Language of Flowers

As a lover of history, culture, music and the arts, I find it tragic when old knowledge is forgotten.  Connectedness and remembrance (which is ironic since I have the memory depth of a goldfish) are integral pieces to my web of reality, so when a word or name meaning is lost or unknown, I am sad.  I'm the kid who gets a kick out of reading the etymology and origin of phrases encyclopedia in the reference section of Berntsen Library.  I do not mean that I only value tradition or old things, I just want to know why people found them valuable or useful in the first place.  Where did it come from? Why? They must have had some reason, that word must have come from somewhere - and I want to know the story...maybe I should switch to journalism.  End rabbit trail. 

In old movies or books (and even in the this year's Valentine's Day flick "Valentine's Day" - that was creative) there are references to the meaning of flowers.  Flowers have meanings? Well, obviously, the basics are easy - roses, duh - bleeding hearts, I never know when those are appropriate - poinsettas, Christmas and I don't think they're technically flowers.  So when I stumbled across this, I was intrigued.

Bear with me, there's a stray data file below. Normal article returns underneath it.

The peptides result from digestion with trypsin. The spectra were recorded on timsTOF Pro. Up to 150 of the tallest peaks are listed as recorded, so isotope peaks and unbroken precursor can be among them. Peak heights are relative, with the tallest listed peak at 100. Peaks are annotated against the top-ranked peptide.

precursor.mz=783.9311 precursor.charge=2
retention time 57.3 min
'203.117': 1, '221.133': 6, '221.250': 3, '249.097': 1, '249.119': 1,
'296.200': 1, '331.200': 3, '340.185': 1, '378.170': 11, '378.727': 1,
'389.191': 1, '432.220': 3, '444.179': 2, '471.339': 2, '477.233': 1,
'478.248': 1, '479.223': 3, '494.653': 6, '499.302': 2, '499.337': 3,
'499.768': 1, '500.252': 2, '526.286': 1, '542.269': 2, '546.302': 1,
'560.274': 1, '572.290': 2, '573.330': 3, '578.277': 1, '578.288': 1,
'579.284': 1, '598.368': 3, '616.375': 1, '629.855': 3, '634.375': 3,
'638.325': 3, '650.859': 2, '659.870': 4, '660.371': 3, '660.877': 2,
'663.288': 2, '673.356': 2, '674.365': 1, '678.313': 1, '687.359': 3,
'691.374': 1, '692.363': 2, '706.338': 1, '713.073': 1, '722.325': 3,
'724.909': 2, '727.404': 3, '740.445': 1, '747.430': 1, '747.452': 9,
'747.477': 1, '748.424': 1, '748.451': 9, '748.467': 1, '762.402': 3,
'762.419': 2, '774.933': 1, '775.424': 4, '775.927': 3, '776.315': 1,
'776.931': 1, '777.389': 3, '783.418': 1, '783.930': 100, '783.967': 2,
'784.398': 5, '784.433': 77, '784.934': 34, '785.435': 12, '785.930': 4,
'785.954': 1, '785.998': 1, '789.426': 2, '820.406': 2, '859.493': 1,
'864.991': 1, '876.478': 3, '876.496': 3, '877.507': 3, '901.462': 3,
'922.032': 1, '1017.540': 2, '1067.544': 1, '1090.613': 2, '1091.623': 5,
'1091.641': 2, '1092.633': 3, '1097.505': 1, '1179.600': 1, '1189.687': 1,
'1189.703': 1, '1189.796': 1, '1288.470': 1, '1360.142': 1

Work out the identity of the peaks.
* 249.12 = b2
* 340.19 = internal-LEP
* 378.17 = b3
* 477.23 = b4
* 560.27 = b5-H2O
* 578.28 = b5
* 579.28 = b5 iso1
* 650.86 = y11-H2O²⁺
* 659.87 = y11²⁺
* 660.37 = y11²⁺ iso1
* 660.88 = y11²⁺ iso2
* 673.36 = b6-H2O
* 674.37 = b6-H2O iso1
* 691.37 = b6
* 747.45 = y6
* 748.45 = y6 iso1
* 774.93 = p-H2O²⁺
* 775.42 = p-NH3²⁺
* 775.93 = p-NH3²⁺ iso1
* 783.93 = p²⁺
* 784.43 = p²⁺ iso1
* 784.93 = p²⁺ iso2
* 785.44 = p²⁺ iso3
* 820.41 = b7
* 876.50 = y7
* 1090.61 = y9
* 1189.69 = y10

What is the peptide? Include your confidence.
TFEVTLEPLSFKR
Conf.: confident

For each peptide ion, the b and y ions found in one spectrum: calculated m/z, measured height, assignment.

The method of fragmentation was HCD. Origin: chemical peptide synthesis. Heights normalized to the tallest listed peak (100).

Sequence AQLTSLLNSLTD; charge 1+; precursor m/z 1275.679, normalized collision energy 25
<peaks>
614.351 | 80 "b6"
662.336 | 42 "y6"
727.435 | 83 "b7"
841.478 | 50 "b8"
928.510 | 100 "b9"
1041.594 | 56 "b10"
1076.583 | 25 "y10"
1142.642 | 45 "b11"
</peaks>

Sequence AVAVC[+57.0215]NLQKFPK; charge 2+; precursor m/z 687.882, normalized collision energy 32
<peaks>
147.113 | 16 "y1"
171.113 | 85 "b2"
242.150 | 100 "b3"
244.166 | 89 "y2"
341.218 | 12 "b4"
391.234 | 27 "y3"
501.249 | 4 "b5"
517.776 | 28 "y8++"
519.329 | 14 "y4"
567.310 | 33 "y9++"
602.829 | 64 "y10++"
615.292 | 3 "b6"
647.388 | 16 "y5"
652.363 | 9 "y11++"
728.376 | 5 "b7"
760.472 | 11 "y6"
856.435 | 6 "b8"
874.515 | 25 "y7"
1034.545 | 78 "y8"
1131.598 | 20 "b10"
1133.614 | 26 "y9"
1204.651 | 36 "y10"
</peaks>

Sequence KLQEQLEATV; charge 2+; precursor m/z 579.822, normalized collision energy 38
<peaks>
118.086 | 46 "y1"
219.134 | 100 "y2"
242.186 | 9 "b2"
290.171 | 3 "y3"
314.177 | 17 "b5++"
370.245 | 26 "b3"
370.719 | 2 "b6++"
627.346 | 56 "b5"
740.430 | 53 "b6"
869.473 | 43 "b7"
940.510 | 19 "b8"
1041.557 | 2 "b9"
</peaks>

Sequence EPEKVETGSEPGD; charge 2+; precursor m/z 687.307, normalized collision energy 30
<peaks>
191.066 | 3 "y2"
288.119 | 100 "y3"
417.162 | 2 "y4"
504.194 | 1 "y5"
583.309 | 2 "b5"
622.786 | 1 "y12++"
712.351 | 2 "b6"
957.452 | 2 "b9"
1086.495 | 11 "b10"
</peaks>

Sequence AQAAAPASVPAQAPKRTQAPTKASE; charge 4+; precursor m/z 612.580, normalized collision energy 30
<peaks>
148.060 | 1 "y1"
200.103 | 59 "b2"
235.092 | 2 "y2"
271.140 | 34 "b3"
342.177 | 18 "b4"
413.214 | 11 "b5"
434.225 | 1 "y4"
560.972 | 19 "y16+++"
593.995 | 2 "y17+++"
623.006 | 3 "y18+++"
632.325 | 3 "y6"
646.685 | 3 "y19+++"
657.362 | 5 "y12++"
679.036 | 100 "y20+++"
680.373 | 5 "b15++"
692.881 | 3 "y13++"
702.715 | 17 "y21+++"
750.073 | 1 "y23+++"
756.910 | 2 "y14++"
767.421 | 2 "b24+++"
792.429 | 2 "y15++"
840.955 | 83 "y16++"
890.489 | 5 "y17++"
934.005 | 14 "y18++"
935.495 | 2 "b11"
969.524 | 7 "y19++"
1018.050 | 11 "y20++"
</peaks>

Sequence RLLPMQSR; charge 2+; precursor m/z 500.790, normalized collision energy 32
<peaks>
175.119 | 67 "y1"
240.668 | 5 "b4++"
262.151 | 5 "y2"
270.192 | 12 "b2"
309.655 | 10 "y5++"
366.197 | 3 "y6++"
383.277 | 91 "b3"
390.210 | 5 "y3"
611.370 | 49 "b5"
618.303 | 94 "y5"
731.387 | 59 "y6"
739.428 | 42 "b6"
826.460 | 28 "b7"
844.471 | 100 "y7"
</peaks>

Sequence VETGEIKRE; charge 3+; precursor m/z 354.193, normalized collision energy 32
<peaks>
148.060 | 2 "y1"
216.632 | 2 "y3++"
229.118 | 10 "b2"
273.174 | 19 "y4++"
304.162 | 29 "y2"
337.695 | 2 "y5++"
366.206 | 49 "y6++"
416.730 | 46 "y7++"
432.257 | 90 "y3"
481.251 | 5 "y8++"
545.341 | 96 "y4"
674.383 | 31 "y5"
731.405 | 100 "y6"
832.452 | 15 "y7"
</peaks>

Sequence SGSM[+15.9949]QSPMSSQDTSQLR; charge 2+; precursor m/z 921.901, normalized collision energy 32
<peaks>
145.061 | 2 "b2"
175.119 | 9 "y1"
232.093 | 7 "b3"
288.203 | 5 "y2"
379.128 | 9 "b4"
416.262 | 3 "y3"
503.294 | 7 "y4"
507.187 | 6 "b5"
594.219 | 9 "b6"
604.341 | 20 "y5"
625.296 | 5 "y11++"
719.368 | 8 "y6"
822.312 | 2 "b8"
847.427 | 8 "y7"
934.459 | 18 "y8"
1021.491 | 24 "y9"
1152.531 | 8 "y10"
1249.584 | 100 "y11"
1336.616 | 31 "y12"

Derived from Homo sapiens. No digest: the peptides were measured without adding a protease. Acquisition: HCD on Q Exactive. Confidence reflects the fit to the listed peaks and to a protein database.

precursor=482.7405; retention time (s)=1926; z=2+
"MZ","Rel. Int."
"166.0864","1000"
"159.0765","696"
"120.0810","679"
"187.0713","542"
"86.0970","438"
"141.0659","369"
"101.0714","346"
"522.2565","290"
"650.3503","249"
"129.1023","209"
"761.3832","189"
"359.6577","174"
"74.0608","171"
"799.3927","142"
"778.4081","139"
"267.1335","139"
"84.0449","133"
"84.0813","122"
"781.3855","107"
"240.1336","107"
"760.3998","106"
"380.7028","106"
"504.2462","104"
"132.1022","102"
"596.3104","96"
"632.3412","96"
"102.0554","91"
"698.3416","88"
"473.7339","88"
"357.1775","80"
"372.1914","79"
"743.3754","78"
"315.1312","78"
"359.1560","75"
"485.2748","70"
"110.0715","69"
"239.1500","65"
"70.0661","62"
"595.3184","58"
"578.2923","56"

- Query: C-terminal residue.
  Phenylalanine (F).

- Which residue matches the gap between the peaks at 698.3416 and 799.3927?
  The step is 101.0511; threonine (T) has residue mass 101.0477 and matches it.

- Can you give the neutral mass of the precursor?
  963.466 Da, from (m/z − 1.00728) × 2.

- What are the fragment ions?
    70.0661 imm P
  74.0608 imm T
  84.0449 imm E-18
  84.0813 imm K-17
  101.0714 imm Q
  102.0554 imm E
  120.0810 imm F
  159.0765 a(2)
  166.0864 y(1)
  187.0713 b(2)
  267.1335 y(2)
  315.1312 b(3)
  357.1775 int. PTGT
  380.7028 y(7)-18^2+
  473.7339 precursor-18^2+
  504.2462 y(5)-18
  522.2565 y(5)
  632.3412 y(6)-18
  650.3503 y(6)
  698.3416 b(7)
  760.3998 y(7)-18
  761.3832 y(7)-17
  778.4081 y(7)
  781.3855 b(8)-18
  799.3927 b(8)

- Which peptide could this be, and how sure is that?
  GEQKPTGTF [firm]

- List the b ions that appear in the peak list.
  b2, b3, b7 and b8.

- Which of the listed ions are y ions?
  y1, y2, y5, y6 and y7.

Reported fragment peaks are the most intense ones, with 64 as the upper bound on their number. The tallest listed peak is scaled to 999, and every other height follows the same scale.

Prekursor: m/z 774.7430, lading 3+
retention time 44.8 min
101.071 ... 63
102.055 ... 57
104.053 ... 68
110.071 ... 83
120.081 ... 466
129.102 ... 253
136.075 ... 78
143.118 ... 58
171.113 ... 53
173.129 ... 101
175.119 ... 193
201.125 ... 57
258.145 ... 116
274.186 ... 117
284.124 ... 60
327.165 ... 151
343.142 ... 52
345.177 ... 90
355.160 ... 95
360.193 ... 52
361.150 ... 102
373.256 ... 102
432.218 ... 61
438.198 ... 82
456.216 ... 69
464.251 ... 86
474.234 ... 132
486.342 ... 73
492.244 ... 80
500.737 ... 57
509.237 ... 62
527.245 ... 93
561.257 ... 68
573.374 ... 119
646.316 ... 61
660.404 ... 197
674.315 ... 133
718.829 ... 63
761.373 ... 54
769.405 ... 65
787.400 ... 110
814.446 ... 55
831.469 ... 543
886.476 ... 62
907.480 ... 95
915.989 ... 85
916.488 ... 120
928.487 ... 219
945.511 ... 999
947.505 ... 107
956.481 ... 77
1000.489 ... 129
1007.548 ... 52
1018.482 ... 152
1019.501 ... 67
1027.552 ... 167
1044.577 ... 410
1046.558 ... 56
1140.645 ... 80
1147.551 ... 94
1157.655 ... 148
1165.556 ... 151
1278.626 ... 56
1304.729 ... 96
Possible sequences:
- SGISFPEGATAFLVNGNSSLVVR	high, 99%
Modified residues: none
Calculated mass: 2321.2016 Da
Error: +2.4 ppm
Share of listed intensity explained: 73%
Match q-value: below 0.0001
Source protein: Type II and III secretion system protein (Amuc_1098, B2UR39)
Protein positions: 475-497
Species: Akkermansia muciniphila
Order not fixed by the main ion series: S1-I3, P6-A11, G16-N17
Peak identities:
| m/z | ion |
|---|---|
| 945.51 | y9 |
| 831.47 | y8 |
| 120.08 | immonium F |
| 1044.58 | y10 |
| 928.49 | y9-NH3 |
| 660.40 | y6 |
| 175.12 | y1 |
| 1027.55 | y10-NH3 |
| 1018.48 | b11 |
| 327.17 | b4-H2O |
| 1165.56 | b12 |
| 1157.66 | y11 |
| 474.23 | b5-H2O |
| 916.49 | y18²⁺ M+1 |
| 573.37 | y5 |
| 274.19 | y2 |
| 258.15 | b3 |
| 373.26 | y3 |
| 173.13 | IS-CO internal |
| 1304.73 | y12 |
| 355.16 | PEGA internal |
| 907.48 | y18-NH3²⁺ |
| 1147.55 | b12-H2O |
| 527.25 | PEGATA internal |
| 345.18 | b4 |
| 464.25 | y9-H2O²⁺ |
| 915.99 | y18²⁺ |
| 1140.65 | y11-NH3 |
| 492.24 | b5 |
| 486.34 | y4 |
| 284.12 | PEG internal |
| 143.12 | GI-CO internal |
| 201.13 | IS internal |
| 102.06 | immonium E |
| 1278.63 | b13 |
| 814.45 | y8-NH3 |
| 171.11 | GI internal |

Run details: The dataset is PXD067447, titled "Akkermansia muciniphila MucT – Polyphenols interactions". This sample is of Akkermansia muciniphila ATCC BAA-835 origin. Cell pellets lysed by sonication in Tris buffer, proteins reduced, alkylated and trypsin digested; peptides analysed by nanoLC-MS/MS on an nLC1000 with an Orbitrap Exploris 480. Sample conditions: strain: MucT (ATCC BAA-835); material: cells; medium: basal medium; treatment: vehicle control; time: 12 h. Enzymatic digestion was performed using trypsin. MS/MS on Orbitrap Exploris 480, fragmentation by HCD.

Alyssum (sweet): Worth beyond beauty
Abor Vitae: True Friendship
Yellow Carnation: Disdain and Rejection
Daisy: Gentleness, Innocence, Loyal love
Lilac, (light purple): "Do You Still Love Me?"
Lily-Of-The-Valley: Purity and Humility, Sweetness
Pink & White Rose: I love you still and always will
Pink Rose: Love, Grace, Gentility, You're so Lovely, Perfect Happiness, Please believe me
Red Rose: Love, Desire, Respect, Courage, Job well done
Sunflower: Homage and Devotion
Tulip: Symbol of The Perfect Lover
Red Tulip: Believe me, Declaration of love
Viscaria: Will you dance with me?
Yarrow: Healing
Zinnia: Thoughts of Absent Friends
Pink Zinnia: Lasting Affection

So take this picture, which I found on Down and Out Chic, and enjoy it - maybe you'll find it useful someday.

I watched a rosebud by Christina Rossetti

I watched a rosebud very long
Brought on by dew and sun and shower,
Waiting to see the perfect flower:
Then, when I thought it should be strong,
It opened at the matin hour
And fell at evensong.

I watched a nest from day to day,
A green nest full of pleasant shade,
Wherein three speckled eggs were laid:
But when they should have hatched in May,
The two old birds had grown afraid
Or tired, and flew away.

Then in my wrath I broke the bough
That I had tended so with care,
Hoping its scent should fill the air;
I crushed the eggs, not heeding how
Their ancient promise had been fair:
I would have vengeance now.

But the dead branch spoke from the sod,
And the eggs answered me again:
Because we failed dost thou complain?
Is thy wrath just? And what if God,
Who waiteth for thy fruits in vain,
Should also take the rod?